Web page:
I am a developmental psycholinguist. I use gesture as a means to explore how children think about and understand the world. I am particularly interested in iconicity and how children think about the form and function of objects and actions in their world. I use gesture as an indicator of how children map that information and reveal it with their hands and bodies.
Representational Gesture and Symbolic Development
This study explores 3-year-olds and adults using a between-subjects task in which children are asked to tell a puppet how to use everyday objects or show the puppet how to use them. Data collection for this project is now complete (only 2 children short of the goal due to COVID-19, sigh).
Pilot study results:
Marentette, P., & Inaba, C. (2017). Iconic representation of form and function in pantomime and gesture. Poster presented at Types of Iconicity in Language Use, Development and Processing, Iconicity Focus Group Workshop, Nijmegen, The Netherlands, July 6-7.
Autobiographical and Fictional Narratives
This study examines narrative development in the 8- to 11-year-old age group. In particular, we asked children to tell some stories about their own experiences and to watch a cartoon and retell that story.
Marentette, P. Furman, R., Suvanto, M., and Nicoladis, E. (in press, 2020). Pantomime (not silent gesture) in multimodal communication: Evidence from children's narratives. Frontiers in Psychology, doi: 10.3389/fpsyg.2020.575952
Marentette, P., Suvanto, M., Furman, R., MacLurg, A., & Nicoladis, E. (2018). Intraindividual differences in iconic gesture use in children's narratives. Paper presented at International Society for Gesture Studies, Cape Town, South Africa, July 4-8.
Marentette, P., Suvanto, M., Furman, R., & Nicoladis, E. (2017). Pantomime and gesture in children's narratives: Are they distinct? Poster presented at Language as a Form of Action, Rome, June 21-23.
Marentette, P., Furman, R., MacLurg, A., Suvanto, M., & Nicoladis, E. (2016). Children’s use of depiction in autobiographical and fictional narratives. Paper presented at the Embodied and Situated Language Processing Conference, Pucón, Chile, October 6-9.
There is a strong parallel between what I teach and how I teach. I am a developmental psychologist, with a particular interest in cognitive development. I teach students about how children think and how their thinking changes over the course of development. My primary objective for students is to increase the rigour and sophistication of their own thought (that is, I expect their thinking processes to change with their own development). Given this, it is not a surprise that I apply the principles I teach to the students I am teaching.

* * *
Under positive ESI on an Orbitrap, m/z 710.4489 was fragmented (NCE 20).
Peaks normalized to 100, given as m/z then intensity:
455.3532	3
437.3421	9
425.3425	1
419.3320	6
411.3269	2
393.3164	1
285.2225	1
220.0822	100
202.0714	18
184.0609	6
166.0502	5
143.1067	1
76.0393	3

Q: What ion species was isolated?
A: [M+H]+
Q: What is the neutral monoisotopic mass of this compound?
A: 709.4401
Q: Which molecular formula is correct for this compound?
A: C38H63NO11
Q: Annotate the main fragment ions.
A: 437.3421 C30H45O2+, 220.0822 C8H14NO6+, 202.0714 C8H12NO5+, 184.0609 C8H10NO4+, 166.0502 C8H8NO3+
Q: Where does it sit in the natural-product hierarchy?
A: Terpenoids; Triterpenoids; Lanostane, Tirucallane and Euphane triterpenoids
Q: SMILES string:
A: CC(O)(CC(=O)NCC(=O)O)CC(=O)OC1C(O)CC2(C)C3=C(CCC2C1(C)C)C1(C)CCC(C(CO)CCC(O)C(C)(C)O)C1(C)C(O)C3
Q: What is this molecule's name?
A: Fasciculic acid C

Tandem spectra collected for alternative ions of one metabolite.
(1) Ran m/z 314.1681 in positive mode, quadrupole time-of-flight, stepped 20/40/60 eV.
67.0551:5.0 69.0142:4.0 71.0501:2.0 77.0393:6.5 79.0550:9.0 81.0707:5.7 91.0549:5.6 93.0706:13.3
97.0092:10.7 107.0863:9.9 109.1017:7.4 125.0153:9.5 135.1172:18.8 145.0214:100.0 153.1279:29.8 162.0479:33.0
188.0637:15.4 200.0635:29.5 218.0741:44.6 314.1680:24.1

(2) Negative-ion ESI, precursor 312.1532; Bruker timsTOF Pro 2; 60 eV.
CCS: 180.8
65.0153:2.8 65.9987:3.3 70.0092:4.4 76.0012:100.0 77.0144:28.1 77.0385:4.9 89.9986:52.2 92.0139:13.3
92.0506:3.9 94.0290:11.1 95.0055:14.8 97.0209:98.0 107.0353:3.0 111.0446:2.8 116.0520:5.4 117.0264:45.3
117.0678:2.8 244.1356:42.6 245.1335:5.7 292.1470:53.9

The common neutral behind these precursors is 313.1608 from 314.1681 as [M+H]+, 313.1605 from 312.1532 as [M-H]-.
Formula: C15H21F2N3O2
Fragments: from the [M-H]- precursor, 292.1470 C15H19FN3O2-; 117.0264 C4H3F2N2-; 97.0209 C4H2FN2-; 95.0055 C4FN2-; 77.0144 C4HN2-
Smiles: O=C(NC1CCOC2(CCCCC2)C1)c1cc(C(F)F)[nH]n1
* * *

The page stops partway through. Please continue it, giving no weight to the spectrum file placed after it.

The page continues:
PSY 213 - Statistical Methods for Psychology
PSY 361/362 - Cognitive Development
PSY 373 - Psycholinguistics
PSY 471 - Language Acquisition
LAN 101 - Introduction to Linguistic Analysis
Central concepts of linguistics: linguistic categories and structure (phonetics, phonology, morphology, syntax, semantics).Fall Term 2020
Application of statistical methods to psychological problems. Various experimental and non-experimental methods will be introduced. Topics include the scientific method, quantitative research designs, sampling and measuring techniques, biases in experimentation and ethical issues, measures of central tendency and variability, and tests of statistical hypothesis. Students will become familiar with the American Psychological Association (APA) standards of research and writing. Prerequisite: Mathematics 30-1 or 30-2. Note: Credit may be obtained for only one of AUPSY 213, AUSTA 213, 215.Winter Term 2021
Literature review and proposal (including an oral report) for fourth-year thesis. Prerequisites: AUPSY 313, fourth-year standing, and consent of the Instructor. Notes: Admission to AUPSY 497 normally requires a grade point average of at least 3.5. An Application for Individual Study must be completed and approved before registration in the course. The course is intended for a student planning to pursue graduate studies in Psychology. AUPSY 497 is to be followed by AUPSY 499.Fall Term 2020